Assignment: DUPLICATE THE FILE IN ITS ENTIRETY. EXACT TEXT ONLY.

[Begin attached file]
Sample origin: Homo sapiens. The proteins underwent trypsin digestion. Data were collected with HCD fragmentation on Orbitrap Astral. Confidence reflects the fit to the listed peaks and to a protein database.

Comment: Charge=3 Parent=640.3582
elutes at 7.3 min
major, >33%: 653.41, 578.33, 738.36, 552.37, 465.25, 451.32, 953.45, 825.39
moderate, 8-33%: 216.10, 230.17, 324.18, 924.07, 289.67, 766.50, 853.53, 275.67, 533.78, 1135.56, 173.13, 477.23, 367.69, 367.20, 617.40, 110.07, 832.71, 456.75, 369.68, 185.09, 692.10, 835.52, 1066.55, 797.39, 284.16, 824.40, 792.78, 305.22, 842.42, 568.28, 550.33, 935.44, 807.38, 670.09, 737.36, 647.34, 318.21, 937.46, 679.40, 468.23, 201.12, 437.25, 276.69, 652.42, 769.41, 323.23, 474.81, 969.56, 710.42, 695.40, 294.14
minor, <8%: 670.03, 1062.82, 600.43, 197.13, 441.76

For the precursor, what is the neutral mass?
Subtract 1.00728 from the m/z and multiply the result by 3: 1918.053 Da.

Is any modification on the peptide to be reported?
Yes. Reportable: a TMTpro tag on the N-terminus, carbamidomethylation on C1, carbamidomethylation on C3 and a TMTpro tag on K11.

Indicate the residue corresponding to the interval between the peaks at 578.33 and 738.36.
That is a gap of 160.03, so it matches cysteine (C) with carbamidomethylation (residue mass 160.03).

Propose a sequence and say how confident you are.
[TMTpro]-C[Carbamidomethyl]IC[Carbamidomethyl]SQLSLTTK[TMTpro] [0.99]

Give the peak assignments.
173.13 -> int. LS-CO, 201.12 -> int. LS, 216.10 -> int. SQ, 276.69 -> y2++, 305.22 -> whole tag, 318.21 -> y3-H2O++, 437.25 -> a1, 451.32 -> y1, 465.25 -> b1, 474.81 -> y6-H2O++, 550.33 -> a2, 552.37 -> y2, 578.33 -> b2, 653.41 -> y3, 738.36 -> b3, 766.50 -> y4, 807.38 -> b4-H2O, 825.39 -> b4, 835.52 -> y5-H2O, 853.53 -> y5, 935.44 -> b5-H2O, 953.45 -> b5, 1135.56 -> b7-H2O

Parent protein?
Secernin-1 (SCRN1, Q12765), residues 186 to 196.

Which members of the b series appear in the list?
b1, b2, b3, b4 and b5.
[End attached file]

Sample origin: Homo sapiens. The proteins underwent trypsin digestion. Data were collected with HCD fragmentation on Orbitrap Astral. Confidence reflects the fit to the listed peaks and to a protein database.

Comment: Charge=3 Parent=640.3582
elutes at 7.3 min
major, >33%: 653.41, 578.33, 738.36, 552.37, 465.25, 451.32, 953.45, 825.39
moderate, 8-33%: 216.10, 230.17, 324.18, 924.07, 289.67, 766.50, 853.53, 275.67, 533.78, 1135.56, 173.13, 477.23, 367.69, 367.20, 617.40, 110.07, 832.71, 456.75, 369.68, 185.09, 692.10, 835.52, 1066.55, 797.39, 284.16, 824.40, 792.78, 305.22, 842.42, 568.28, 550.33, 935.44, 807.38, 670.09, 737.36, 647.34, 318.21, 937.46, 679.40, 468.23, 201.12, 437.25, 276.69, 652.42, 769.41, 323.23, 474.81, 969.56, 710.42, 695.40, 294.14
minor, <8%: 670.03, 1062.82, 600.43, 197.13, 441.76

For the precursor, what is the neutral mass?
Subtract 1.00728 from the m/z and multiply the result by 3: 1918.053 Da.

Is any modification on the peptide to be reported?
Yes. Reportable: a TMTpro tag on the N-terminus, carbamidomethylation on C1, carbamidomethylation on C3 and a TMTpro tag on K11.

Indicate the residue corresponding to the interval between the peaks at 578.33 and 738.36.
That is a gap of 160.03, so it matches cysteine (C) with carbamidomethylation (residue mass 160.03).

Propose a sequence and say how confident you are.
[TMTpro]-C[Carbamidomethyl]IC[Carbamidomethyl]SQLSLTTK[TMTpro] [0.99]

Give the peak assignments.
173.13 -> int. LS-CO, 201.12 -> int. LS, 216.10 -> int. SQ, 276.69 -> y2++, 305.22 -> whole tag, 318.21 -> y3-H2O++, 437.25 -> a1, 451.32 -> y1, 465.25 -> b1, 474.81 -> y6-H2O++, 550.33 -> a2, 552.37 -> y2, 578.33 -> b2, 653.41 -> y3, 738.36 -> b3, 766.50 -> y4, 807.38 -> b4-H2O, 825.39 -> b4, 835.52 -> y5-H2O, 853.53 -> y5, 935.44 -> b5-H2O, 953.45 -> b5, 1135.56 -> b7-H2O

Parent protein?
Secernin-1 (SCRN1, Q12765), residues 186 to 196.

Which members of the b series appear in the list?
b1, b2, b3, b4 and b5.